What is needed to prove Monsky's theorem?

Timothy Y. Chow tchow at math.princeton.edu
Mon Sep 19 11:27:28 EDT 2022

In 1970, Monsky proved that it is not possible to dissect a square into an 
odd number of triangles of equal area.  Monsky's proof of this 
innocent-looking result attracted considerable attention, in large part 
because it unexpectedly used the fact that the 2-adic valuation on the 
rationals can be extended to the real numbers.  To be clear, John Thomas 
had previously proven the special case in which the vertices of the 
triangles are rational numbers with odd denominators, so the relevance of 
the 2-adic valuation did not appear completely out of left field. 
Nevertheless, extending the 2-adic valuation to a transcendental extension 
is not something that one typically expects to be relevant to what seems 
to be a simple question in elementary plane geometry.

Occasionally someone will ask whether Monsky's theorem relies on the axiom 
of choice.  The answer of course is no---Monsky himself pointed out that 
the valuation only needs to be extended to the subfield generated by the 
coordinates of the vertices in question.

It's still interesting (to me at least) to ask what is really needed for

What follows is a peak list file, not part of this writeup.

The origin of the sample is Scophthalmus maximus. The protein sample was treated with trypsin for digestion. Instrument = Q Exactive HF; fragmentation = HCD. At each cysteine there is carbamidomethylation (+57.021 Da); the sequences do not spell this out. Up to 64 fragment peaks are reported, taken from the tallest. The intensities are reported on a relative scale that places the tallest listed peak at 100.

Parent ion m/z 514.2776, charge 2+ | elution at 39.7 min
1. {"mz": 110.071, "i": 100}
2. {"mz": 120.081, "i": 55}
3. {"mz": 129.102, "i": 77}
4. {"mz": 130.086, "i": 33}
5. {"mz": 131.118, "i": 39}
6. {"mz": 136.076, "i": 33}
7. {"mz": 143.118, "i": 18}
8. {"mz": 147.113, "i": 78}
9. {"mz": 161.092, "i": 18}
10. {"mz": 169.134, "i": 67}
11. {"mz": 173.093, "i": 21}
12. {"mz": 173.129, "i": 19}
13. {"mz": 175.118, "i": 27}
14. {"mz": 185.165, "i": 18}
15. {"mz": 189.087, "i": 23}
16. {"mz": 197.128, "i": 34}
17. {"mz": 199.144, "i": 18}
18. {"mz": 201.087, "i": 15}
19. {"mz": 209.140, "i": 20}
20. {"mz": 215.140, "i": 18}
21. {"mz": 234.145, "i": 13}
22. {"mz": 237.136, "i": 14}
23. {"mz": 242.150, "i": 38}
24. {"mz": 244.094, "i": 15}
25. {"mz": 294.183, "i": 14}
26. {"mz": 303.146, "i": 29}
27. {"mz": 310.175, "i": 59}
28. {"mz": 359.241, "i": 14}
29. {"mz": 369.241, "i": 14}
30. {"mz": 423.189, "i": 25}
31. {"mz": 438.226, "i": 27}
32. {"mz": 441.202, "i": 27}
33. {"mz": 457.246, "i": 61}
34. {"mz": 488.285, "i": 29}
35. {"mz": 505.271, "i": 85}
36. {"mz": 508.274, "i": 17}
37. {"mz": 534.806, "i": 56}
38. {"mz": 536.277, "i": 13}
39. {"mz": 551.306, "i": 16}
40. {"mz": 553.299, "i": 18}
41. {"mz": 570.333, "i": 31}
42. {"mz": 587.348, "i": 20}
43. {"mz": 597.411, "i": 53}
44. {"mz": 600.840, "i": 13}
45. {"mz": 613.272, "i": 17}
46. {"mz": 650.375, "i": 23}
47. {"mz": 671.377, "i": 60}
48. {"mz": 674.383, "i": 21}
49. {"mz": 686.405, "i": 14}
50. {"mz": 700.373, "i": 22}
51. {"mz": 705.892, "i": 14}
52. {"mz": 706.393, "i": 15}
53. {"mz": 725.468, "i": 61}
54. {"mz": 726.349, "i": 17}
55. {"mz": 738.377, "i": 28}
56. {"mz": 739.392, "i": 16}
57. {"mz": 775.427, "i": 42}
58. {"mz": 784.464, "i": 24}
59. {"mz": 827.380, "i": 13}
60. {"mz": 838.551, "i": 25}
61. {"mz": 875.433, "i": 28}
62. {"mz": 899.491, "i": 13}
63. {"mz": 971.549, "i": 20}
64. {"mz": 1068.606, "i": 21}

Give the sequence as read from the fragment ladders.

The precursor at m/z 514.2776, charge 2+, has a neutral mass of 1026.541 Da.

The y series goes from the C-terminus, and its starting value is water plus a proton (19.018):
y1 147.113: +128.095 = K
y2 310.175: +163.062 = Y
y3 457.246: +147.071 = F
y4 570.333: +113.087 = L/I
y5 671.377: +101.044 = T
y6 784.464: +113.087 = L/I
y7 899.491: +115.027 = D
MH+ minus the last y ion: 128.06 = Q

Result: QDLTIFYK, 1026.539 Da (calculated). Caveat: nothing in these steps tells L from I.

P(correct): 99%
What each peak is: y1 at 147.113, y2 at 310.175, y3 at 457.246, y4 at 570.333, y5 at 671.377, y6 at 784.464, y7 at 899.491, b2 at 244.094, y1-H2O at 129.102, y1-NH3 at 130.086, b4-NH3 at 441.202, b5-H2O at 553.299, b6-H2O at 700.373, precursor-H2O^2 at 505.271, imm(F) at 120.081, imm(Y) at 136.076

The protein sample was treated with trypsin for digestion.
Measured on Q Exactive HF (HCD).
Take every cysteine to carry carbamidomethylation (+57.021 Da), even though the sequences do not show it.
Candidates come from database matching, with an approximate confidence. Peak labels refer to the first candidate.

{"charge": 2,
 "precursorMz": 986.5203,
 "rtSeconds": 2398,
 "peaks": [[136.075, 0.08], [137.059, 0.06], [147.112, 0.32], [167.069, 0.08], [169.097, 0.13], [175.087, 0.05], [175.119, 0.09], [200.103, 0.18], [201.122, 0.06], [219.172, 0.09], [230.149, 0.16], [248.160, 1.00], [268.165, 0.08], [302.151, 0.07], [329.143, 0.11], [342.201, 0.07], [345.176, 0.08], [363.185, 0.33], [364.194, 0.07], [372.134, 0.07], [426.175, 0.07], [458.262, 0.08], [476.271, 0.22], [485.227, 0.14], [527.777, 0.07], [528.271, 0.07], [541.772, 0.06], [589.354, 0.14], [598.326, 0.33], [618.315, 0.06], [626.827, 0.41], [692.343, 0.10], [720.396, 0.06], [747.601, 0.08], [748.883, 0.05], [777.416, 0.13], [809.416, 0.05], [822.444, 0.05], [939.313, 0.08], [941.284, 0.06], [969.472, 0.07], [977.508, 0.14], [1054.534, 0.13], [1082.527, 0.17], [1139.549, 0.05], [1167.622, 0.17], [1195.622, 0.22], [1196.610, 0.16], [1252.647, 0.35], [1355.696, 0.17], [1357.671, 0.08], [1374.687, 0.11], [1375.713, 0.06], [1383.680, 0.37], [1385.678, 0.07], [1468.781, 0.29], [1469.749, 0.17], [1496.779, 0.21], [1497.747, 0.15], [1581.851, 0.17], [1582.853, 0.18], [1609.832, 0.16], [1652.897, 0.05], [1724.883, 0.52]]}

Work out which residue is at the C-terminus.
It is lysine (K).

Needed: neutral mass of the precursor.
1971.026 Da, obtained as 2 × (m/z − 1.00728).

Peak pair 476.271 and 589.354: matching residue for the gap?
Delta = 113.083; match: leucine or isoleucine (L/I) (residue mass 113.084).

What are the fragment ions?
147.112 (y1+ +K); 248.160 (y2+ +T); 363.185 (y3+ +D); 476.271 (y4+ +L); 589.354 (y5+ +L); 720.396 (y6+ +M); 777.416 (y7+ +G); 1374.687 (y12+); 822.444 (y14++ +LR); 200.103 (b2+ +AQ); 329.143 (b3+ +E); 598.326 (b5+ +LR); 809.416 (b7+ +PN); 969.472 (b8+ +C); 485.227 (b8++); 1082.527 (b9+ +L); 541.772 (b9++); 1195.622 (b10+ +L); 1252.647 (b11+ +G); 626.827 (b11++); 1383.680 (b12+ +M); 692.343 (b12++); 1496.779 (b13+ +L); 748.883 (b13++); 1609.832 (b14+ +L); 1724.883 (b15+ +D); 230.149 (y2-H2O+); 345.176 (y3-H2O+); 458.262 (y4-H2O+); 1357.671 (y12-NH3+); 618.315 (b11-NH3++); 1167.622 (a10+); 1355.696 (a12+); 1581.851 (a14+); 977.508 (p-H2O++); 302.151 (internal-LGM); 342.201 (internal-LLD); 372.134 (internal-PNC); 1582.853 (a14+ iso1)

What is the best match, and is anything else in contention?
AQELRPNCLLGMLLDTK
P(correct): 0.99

Monsky's theorem.  Does any FOM reader know?  My shoot-from-the-hip guess 
is ACA_0, because it does seem that that the proof does have to consider 
transcendental extensions of the rationals.  So that makes me think 
"transcendence basis," which in turn makes me think ACA_0.  But it's not 
clear to me how to show that ACA_0 is really needed.

If ACA_0 is really needed, this might partly answer the question of 
whether Monsky's theorem is "intrinsically hard to prove"---a question 
that has fascinated many people over the decades.

I should mention that there's another ingenious ingredient in Monsky's 
proof, which is the use of a clever coloring, and a Sperner's-lemma-type 
argument.  But my guess is that this part of the proof does not require 
anything beyond RCA_0.

By the way, another question is whether Monsky's theorem can be proved 
using intuitionistic logic.  I don't immediately spot any use of LEM in 
the proof, but I'm not fluent in that sort of thing.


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